There's no punishment to be meted out six years after the fact.
Suppose for a minute that David Ortiz told the truth. That whatever triggered his positive test in 2003 really was in a supplement or vitamins he bought over the counter, rather than part of a steroid-fueled training regimen.
Suppose, too, that next week or next month the list of names that has baseball grumbling and 90 or so of Ortiz' current and former co-workers gulping Tums is released. And let's say that despite some of the damning details he volunteered — especially the bit about buying supplements in his native Dominican Republic — it confirms the story Ortiz told Saturday before his Red Sox played at Yankee Stadium.
It really doesn't matter what happens to the list anymore — whether it never sees the light of day, or whether the names continue to drip out, come out all at once, or even if we find out who used exactly what.
As a practical matter, it won't change a thing.
There's no punishment to be meted out six years after the fact. The tests were supposed to remain anonymous; they were administered to find out whether enough players were juiced to put a drug policy with real penalties in force beginning with the 2004 season.
The only reason it wasn't destroyed, as the collective bargaining agreement stipulated, is because the government seized the list while conducting a separate investigation into the Bay Area Lab Co-operative, which turned out to be a clearinghouse for athletes in several sports seeking performance-enhancing drugs.
The list is under court seal at the moment and might not be released, if at all, until the Supreme Court weighs in. Revealing the names now will shame some ballplayers and disappoint a few fans, but it won't shock anyone. Worse, we've already seen so many guys busted — from home-run hitters to rag-armed pitchers — that it wouldn't even end suspicion about those whose names weren't on the list.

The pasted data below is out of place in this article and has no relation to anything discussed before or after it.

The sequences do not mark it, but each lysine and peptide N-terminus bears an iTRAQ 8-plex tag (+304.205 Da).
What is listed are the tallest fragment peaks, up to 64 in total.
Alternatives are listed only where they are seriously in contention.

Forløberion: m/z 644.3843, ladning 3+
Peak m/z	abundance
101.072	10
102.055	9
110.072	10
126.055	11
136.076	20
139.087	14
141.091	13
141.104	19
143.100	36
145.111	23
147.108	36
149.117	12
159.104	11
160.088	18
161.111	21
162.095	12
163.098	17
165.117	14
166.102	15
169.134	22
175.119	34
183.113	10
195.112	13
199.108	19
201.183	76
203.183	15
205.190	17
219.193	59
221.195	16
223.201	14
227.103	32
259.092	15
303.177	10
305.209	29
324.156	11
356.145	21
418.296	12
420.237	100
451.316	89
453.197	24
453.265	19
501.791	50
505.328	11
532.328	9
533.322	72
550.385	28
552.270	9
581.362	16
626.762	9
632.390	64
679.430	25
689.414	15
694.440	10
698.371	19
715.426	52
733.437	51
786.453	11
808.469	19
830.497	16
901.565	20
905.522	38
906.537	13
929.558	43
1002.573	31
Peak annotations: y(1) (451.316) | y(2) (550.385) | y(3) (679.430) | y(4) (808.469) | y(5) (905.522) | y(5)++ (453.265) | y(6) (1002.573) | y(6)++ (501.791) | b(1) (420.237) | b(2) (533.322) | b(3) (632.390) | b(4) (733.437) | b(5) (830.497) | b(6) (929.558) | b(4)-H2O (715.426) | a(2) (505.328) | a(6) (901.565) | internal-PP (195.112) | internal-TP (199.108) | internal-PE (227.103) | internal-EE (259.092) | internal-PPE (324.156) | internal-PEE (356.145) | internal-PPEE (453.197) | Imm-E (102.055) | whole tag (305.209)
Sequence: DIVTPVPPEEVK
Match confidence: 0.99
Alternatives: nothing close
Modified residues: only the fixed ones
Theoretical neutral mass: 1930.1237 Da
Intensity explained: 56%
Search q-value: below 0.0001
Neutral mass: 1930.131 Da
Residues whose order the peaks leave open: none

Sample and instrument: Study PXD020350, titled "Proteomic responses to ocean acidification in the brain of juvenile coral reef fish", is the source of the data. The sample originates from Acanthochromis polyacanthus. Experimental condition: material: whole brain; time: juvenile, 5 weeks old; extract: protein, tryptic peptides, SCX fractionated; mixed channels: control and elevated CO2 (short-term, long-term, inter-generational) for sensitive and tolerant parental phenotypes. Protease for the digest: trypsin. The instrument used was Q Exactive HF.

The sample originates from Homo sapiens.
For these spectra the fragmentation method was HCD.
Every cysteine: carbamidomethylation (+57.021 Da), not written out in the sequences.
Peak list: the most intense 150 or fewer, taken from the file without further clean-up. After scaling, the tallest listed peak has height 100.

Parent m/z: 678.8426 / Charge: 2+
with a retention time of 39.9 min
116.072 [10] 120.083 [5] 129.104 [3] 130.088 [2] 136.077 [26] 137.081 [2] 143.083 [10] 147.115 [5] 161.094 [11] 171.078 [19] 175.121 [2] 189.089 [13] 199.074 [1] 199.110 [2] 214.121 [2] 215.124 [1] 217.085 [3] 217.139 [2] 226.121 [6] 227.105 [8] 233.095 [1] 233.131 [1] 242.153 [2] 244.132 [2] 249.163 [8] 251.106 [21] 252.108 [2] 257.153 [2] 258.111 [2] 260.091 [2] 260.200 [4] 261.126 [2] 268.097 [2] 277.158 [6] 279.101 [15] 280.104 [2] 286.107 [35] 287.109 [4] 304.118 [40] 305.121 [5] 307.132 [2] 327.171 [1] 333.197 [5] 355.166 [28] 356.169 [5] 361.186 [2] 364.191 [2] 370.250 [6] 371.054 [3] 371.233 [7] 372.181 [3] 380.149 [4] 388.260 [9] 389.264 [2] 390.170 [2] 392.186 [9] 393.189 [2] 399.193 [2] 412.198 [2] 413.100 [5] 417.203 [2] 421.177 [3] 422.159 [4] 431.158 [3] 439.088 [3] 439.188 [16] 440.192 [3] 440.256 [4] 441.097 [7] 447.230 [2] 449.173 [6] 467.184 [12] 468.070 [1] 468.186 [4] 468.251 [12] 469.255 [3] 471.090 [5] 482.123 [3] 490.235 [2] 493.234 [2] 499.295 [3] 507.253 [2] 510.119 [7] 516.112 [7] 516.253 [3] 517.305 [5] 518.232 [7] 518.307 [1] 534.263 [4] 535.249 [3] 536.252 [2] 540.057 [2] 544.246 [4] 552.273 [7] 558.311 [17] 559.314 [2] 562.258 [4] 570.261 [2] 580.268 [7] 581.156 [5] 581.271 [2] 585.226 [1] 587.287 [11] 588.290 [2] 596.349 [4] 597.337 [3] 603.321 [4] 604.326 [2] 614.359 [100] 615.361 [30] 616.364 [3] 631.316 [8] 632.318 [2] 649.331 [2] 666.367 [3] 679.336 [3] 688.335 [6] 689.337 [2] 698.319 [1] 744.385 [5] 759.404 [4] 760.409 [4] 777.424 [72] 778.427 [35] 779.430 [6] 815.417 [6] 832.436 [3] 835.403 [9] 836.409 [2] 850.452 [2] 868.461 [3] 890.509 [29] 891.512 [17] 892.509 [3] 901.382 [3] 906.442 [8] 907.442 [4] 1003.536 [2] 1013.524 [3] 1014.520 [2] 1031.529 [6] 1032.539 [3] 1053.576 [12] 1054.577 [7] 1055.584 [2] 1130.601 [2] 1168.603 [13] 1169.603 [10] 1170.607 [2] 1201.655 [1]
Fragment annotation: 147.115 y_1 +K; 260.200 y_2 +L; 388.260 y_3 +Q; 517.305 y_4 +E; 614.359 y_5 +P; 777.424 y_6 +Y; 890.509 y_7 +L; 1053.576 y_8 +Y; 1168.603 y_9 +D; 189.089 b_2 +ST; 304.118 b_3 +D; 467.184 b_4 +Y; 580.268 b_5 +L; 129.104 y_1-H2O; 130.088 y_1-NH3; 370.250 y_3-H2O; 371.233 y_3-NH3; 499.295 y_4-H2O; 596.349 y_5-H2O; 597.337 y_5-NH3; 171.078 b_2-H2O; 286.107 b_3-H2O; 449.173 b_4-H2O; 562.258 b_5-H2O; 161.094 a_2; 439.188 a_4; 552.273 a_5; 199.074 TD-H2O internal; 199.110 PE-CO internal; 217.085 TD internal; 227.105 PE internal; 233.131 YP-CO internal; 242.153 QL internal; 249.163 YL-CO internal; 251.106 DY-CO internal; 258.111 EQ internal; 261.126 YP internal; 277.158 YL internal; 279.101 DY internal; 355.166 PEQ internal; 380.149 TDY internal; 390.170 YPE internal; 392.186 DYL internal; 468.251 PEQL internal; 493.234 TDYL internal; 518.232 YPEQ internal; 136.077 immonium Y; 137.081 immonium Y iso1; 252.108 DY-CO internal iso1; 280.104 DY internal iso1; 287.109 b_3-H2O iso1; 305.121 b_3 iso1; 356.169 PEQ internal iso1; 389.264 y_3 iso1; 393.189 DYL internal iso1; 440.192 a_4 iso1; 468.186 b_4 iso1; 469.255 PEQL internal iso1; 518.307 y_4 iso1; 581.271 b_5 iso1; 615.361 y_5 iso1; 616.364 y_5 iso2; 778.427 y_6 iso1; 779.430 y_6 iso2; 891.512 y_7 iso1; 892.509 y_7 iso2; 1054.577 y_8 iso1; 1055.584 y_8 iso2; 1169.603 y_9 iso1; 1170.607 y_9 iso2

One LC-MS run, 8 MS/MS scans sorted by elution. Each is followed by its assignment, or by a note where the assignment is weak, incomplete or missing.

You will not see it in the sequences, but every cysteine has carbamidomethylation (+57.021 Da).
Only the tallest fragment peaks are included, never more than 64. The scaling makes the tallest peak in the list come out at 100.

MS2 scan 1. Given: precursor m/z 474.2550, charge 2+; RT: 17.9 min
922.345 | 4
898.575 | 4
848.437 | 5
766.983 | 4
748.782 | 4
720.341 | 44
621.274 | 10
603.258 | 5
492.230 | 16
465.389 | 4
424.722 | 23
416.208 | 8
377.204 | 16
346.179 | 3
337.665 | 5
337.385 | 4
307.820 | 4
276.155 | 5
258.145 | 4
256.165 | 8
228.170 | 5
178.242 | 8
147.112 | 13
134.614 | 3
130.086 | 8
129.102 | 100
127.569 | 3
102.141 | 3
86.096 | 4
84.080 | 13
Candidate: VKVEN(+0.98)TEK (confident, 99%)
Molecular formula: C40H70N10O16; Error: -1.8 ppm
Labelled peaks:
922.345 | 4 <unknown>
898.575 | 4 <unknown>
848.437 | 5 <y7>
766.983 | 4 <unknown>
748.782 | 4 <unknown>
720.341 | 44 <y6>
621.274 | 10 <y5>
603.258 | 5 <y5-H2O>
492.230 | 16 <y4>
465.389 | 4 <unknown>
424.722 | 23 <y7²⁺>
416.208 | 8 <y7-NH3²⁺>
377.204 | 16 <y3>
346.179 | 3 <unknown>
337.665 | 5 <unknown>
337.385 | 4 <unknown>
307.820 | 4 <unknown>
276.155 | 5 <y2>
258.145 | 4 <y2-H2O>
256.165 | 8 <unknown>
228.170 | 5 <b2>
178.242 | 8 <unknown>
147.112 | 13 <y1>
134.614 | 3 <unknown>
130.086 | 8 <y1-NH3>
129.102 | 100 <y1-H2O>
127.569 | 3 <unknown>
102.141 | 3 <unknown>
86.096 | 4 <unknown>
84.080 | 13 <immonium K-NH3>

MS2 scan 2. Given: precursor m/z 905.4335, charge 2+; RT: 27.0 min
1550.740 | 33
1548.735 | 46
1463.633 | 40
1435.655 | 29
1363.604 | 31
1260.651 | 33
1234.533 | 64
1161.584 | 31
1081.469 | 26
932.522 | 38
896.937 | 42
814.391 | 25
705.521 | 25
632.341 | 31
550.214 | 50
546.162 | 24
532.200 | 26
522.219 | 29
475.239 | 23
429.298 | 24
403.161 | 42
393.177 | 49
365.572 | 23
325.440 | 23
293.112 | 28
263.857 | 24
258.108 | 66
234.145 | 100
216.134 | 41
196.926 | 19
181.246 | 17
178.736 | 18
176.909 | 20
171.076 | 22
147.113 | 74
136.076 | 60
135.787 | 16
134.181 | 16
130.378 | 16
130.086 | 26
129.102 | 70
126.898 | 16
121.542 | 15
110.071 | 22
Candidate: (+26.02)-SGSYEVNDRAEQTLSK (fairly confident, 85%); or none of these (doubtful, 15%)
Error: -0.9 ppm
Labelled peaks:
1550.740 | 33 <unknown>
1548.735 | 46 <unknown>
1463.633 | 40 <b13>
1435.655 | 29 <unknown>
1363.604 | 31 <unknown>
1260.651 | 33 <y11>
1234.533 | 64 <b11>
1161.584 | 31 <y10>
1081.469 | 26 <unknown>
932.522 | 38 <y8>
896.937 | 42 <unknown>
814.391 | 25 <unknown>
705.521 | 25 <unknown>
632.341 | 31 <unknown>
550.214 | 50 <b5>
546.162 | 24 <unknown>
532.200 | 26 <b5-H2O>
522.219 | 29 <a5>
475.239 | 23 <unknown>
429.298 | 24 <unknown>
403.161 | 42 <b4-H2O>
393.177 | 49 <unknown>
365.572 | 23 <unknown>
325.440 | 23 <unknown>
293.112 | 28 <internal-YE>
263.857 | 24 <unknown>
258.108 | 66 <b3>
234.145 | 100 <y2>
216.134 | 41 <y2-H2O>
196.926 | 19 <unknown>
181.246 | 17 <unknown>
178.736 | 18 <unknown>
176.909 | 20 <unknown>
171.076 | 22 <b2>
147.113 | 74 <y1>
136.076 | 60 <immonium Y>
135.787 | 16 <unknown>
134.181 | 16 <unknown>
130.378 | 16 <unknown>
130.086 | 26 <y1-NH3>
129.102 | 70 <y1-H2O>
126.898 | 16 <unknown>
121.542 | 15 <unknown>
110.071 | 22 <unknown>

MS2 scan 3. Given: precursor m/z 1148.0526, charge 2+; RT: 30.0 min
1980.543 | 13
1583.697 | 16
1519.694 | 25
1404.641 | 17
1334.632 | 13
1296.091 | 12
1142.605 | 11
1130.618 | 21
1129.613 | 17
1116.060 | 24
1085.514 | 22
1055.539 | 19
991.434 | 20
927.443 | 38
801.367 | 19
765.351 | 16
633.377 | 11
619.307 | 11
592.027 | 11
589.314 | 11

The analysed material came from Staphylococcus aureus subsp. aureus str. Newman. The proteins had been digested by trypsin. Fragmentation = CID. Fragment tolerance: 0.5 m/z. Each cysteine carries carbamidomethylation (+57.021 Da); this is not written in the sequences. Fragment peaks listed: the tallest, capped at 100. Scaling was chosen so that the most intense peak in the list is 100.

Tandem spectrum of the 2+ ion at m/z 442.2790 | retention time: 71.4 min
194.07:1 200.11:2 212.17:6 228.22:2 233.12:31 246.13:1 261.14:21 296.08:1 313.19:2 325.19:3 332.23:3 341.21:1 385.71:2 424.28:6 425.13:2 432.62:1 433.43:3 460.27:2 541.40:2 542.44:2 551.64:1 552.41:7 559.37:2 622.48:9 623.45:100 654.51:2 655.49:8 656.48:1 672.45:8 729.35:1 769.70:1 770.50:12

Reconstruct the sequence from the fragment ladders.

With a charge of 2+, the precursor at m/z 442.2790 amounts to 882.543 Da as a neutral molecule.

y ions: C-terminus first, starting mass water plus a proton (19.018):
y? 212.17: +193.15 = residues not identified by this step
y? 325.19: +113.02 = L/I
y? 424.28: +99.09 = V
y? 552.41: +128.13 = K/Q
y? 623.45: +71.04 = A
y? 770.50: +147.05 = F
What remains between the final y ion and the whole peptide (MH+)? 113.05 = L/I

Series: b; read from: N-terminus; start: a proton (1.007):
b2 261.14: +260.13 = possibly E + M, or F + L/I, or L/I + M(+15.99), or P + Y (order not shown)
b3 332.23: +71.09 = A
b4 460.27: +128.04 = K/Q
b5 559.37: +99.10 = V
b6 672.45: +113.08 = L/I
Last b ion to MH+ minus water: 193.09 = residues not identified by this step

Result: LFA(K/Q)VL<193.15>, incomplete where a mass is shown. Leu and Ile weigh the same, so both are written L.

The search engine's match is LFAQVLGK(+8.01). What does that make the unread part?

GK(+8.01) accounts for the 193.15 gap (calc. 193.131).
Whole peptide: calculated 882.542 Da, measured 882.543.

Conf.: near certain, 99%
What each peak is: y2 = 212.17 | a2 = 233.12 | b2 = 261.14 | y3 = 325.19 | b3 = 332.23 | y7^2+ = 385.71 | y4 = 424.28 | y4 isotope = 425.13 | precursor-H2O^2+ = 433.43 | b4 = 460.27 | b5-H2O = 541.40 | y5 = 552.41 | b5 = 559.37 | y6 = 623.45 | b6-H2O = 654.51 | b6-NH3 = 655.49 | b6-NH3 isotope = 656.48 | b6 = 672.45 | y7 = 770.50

If it proves Ortiz is a liar, well, he just falls in place behind Manny Ramirez, at the end of a long line that already includes plenty of the biggest names of the era and more than a few of the most obscure.
And if it proves Ortiz was playing by baseball's lax rules back in 2003, it only makes his life a little easier. It might mean fewer boos on the road when he comes to the plate and more cheers back in Boston, where the locals will swear they knew he was clean all along. A few sponsors might bother to fish his phone number out of the waste basket and call to offer work in a commercial.
But that's about it.
Ortiz' standing among the rest of baseball won't change either way. The fact that Michael Weiner, the incoming executive director of the players union, and two senior executives from MLB, were in attendance at his news conference proves that Ortiz is still well regarded. More tellingly, perhaps, Weiner delivered the union's most vigorous defense so far of a player caught in the steroid scandal, and both MLB and the Red Sox released statements cautioning people from jumping to conclusions.
"His reputation has been called into question. He does not know specifically why. And he can't get the information that would allow him to offer a full explanation," Weiner said.
It may be that Weiner's presence at Ortiz' side simply signals a shift in style; that unlike his predecessor, Weiner plans to defend his players vigorously and in person, as opposed to issuing statements couched in legalese from the safe distance of the union's headquarters, the way Donald Fehr did.
But what should we make of the fact that both MLB and the Red Sox came to Ortiz' defense as well? Since one of the cardinal rules of the legal profession is don't ask a question you don't already know the answer to, my guess is Weiner has not only seen the list, but that he also knows what caused Ortiz' positive test — even if he can't tell the ballplayer that.
So remember this: Even if it turns out Ortiz didn't knowingly use a banned substance, he went to a lot of trouble to get his hands on the next best thing. Almost everybody playing the game back in 2003 did, sometimes with the tacit approval of the higher-ups, and plenty more crossed the line without so much as a second thought.
Sorting through the names from back then to find out who did what won't give us a complete picture of that time, nor sharpen our focus on the role PEDs still play in the game, despite the much more rigorous drug-testing program in place now.
To me, it was always not about who was using as how many. Until somebody in a position to know produces that list, the debate about whether it's worse for baseball if the names leak out one at a time or all at once will generate plenty of heat, but shed very little light.
Jim Litke is a national sports columnist for The Associated Press. Write to him at firstname.lastname@example.org